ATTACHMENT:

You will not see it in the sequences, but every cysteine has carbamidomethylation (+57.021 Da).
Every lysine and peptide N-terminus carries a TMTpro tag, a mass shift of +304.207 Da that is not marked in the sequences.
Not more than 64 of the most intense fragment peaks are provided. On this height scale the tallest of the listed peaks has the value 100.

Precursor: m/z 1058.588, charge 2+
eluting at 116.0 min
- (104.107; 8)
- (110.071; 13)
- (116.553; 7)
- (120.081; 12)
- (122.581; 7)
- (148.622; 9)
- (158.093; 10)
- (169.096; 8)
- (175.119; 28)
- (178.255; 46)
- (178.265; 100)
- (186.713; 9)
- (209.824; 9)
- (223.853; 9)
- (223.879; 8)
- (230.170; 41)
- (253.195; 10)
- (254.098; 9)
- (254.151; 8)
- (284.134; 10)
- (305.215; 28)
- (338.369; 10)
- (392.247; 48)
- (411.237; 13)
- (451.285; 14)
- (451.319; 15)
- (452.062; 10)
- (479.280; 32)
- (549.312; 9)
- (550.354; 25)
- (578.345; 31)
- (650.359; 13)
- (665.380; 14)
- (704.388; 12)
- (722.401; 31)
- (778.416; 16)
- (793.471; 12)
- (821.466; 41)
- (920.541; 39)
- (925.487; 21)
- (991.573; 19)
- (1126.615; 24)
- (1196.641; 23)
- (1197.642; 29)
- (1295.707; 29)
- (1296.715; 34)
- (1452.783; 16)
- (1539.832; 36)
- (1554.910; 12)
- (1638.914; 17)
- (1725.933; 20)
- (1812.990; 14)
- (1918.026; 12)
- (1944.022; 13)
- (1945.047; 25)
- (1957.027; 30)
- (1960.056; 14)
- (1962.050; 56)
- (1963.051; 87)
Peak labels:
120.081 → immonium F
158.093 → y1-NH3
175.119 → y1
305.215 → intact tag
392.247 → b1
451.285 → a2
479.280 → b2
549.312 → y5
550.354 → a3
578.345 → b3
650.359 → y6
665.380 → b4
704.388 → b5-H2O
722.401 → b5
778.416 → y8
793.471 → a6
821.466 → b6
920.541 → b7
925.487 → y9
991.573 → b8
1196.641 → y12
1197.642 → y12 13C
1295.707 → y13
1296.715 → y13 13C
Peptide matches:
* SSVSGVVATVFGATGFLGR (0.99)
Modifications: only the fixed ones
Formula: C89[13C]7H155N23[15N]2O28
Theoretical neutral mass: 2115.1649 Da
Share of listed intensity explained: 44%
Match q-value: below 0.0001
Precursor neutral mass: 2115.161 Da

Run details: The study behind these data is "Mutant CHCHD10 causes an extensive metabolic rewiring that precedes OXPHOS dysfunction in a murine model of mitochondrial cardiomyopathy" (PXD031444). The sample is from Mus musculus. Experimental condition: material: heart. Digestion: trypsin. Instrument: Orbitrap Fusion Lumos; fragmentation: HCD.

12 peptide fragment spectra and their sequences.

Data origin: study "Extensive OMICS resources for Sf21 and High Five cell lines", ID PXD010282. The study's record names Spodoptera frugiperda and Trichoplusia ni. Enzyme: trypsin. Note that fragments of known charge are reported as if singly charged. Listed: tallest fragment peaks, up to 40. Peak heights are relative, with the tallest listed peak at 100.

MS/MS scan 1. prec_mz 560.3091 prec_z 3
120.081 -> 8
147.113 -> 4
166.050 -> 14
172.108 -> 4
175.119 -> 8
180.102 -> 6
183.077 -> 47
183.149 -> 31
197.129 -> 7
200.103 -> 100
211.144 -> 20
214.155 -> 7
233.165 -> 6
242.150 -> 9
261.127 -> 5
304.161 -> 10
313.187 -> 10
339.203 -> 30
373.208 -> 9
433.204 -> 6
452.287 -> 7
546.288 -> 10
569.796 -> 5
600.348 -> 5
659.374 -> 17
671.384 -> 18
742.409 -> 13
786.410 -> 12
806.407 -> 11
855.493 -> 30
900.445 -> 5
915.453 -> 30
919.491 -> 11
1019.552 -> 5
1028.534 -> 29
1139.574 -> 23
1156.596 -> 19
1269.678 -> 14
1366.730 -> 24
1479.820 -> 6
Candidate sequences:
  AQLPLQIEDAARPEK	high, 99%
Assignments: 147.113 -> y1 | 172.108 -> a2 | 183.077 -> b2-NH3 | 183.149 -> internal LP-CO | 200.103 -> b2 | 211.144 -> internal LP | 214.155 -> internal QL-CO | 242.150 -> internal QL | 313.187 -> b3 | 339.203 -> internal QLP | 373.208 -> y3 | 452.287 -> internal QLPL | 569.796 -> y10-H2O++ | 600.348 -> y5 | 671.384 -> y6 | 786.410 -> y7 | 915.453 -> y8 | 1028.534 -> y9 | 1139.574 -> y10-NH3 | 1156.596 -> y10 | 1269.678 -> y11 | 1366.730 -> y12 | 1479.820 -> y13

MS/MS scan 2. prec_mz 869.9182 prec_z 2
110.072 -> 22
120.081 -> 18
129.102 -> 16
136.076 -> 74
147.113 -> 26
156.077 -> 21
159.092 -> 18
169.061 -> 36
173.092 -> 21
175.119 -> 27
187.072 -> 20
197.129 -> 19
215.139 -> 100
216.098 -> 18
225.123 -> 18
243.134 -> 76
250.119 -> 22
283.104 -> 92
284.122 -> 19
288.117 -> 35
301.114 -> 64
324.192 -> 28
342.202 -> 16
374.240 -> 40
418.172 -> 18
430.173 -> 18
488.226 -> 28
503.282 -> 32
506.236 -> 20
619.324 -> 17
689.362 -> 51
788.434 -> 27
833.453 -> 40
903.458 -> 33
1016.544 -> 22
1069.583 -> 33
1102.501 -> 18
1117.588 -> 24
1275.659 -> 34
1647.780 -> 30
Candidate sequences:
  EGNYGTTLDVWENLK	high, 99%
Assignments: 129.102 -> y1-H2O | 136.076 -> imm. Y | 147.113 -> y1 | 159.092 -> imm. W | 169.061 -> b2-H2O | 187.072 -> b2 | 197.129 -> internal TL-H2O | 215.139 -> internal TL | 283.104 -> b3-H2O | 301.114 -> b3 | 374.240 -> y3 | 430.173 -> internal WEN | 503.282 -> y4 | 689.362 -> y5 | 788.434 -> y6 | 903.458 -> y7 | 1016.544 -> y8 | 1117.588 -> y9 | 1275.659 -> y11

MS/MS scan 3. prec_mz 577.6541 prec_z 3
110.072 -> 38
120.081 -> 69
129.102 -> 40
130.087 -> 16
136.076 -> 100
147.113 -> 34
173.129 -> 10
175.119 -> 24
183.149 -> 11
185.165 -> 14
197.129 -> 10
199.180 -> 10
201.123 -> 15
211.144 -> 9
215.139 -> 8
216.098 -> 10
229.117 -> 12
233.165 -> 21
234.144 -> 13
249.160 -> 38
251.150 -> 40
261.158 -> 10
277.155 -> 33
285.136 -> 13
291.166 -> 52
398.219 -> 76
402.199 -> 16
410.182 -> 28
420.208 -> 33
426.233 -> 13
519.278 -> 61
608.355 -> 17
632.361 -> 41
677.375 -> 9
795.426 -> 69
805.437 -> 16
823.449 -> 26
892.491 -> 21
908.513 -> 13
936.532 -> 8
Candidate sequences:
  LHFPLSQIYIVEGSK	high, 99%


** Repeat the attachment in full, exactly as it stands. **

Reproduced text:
You will not see it in the sequences, but every cysteine has carbamidomethylation (+57.021 Da).
Every lysine and peptide N-terminus carries a TMTpro tag, a mass shift of +304.207 Da that is not marked in the sequences.
Not more than 64 of the most intense fragment peaks are provided. On this height scale the tallest of the listed peaks has the value 100.

Precursor: m/z 1058.588, charge 2+
eluting at 116.0 min
- (104.107; 8)
- (110.071; 13)
- (116.553; 7)
- (120.081; 12)
- (122.581; 7)
- (148.622; 9)
- (158.093; 10)
- (169.096; 8)
- (175.119; 28)
- (178.255; 46)
- (178.265; 100)
- (186.713; 9)
- (209.824; 9)
- (223.853; 9)
- (223.879; 8)
- (230.170; 41)
- (253.195; 10)
- (254.098; 9)
- (254.151; 8)
- (284.134; 10)
- (305.215; 28)
- (338.369; 10)
- (392.247; 48)
- (411.237; 13)
- (451.285; 14)
- (451.319; 15)
- (452.062; 10)
- (479.280; 32)
- (549.312; 9)
- (550.354; 25)
- (578.345; 31)
- (650.359; 13)
- (665.380; 14)
- (704.388; 12)
- (722.401; 31)
- (778.416; 16)
- (793.471; 12)
- (821.466; 41)
- (920.541; 39)
- (925.487; 21)
- (991.573; 19)
- (1126.615; 24)
- (1196.641; 23)
- (1197.642; 29)
- (1295.707; 29)
- (1296.715; 34)
- (1452.783; 16)
- (1539.832; 36)
- (1554.910; 12)
- (1638.914; 17)
- (1725.933; 20)
- (1812.990; 14)
- (1918.026; 12)
- (1944.022; 13)
- (1945.047; 25)
- (1957.027; 30)
- (1960.056; 14)
- (1962.050; 56)
- (1963.051; 87)
Peak labels:
120.081 → immonium F
158.093 → y1-NH3
175.119 → y1
305.215 → intact tag
392.247 → b1
451.285 → a2
479.280 → b2
549.312 → y5
550.354 → a3
578.345 → b3
650.359 → y6
665.380 → b4
704.388 → b5-H2O
722.401 → b5
778.416 → y8
793.471 → a6
821.466 → b6
920.541 → b7
925.487 → y9
991.573 → b8
1196.641 → y12
1197.642 → y12 13C
1295.707 → y13
1296.715 → y13 13C
Peptide matches:
* SSVSGVVATVFGATGFLGR (0.99)
Modifications: only the fixed ones
Formula: C89[13C]7H155N23[15N]2O28
Theoretical neutral mass: 2115.1649 Da
Share of listed intensity explained: 44%
Match q-value: below 0.0001
Precursor neutral mass: 2115.161 Da

Run details: The study behind these data is "Mutant CHCHD10 causes an extensive metabolic rewiring that precedes OXPHOS dysfunction in a murine model of mitochondrial cardiomyopathy" (PXD031444). The sample is from Mus musculus. Experimental condition: material: heart. Digestion: trypsin. Instrument: Orbitrap Fusion Lumos; fragmentation: HCD.

12 peptide fragment spectra and their sequences.

Data origin: study "Extensive OMICS resources for Sf21 and High Five cell lines", ID PXD010282. The study's record names Spodoptera frugiperda and Trichoplusia ni. Enzyme: trypsin. Note that fragments of known charge are reported as if singly charged. Listed: tallest fragment peaks, up to 40. Peak heights are relative, with the tallest listed peak at 100.

MS/MS scan 1. prec_mz 560.3091 prec_z 3
120.081 -> 8
147.113 -> 4
166.050 -> 14
172.108 -> 4
175.119 -> 8
180.102 -> 6
183.077 -> 47
183.149 -> 31
197.129 -> 7
200.103 -> 100
211.144 -> 20
214.155 -> 7
233.165 -> 6
242.150 -> 9
261.127 -> 5
304.161 -> 10
313.187 -> 10
339.203 -> 30
373.208 -> 9
433.204 -> 6
452.287 -> 7
546.288 -> 10
569.796 -> 5
600.348 -> 5
659.374 -> 17
671.384 -> 18
742.409 -> 13
786.410 -> 12
806.407 -> 11
855.493 -> 30
900.445 -> 5
915.453 -> 30
919.491 -> 11
1019.552 -> 5
1028.534 -> 29
1139.574 -> 23
1156.596 -> 19
1269.678 -> 14
1366.730 -> 24
1479.820 -> 6
Candidate sequences:
  AQLPLQIEDAARPEK	high, 99%
Assignments: 147.113 -> y1 | 172.108 -> a2 | 183.077 -> b2-NH3 | 183.149 -> internal LP-CO | 200.103 -> b2 | 211.144 -> internal LP | 214.155 -> internal QL-CO | 242.150 -> internal QL | 313.187 -> b3 | 339.203 -> internal QLP | 373.208 -> y3 | 452.287 -> internal QLPL | 569.796 -> y10-H2O++ | 600.348 -> y5 | 671.384 -> y6 | 786.410 -> y7 | 915.453 -> y8 | 1028.534 -> y9 | 1139.574 -> y10-NH3 | 1156.596 -> y10 | 1269.678 -> y11 | 1366.730 -> y12 | 1479.820 -> y13

MS/MS scan 2. prec_mz 869.9182 prec_z 2
110.072 -> 22
120.081 -> 18
129.102 -> 16
136.076 -> 74
147.113 -> 26
156.077 -> 21
159.092 -> 18
169.061 -> 36
173.092 -> 21
175.119 -> 27
187.072 -> 20
197.129 -> 19
215.139 -> 100
216.098 -> 18
225.123 -> 18
243.134 -> 76
250.119 -> 22
283.104 -> 92
284.122 -> 19
288.117 -> 35
301.114 -> 64
324.192 -> 28
342.202 -> 16
374.240 -> 40
418.172 -> 18
430.173 -> 18
488.226 -> 28
503.282 -> 32
506.236 -> 20
619.324 -> 17
689.362 -> 51
788.434 -> 27
833.453 -> 40
903.458 -> 33
1016.544 -> 22
1069.583 -> 33
1102.501 -> 18
1117.588 -> 24
1275.659 -> 34
1647.780 -> 30
Candidate sequences:
  EGNYGTTLDVWENLK	high, 99%
Assignments: 129.102 -> y1-H2O | 136.076 -> imm. Y | 147.113 -> y1 | 159.092 -> imm. W | 169.061 -> b2-H2O | 187.072 -> b2 | 197.129 -> internal TL-H2O | 215.139 -> internal TL | 283.104 -> b3-H2O | 301.114 -> b3 | 374.240 -> y3 | 430.173 -> internal WEN | 503.282 -> y4 | 689.362 -> y5 | 788.434 -> y6 | 903.458 -> y7 | 1016.544 -> y8 | 1117.588 -> y9 | 1275.659 -> y11

MS/MS scan 3. prec_mz 577.6541 prec_z 3
110.072 -> 38
120.081 -> 69
129.102 -> 40
130.087 -> 16
136.076 -> 100
147.113 -> 34
173.129 -> 10
175.119 -> 24
183.149 -> 11
185.165 -> 14
197.129 -> 10
199.180 -> 10
201.123 -> 15
211.144 -> 9
215.139 -> 8
216.098 -> 10
229.117 -> 12
233.165 -> 21
234.144 -> 13
249.160 -> 38
251.150 -> 40
261.158 -> 10
277.155 -> 33
285.136 -> 13
291.166 -> 52
398.219 -> 76
402.199 -> 16
410.182 -> 28
420.208 -> 33
426.233 -> 13
519.278 -> 61
608.355 -> 17
632.361 -> 41
677.375 -> 9
795.426 -> 69
805.437 -> 16
823.449 -> 26
892.491 -> 21
908.513 -> 13
936.532 -> 8
Candidate sequences:
  LHFPLSQIYIVEGSK	high, 99%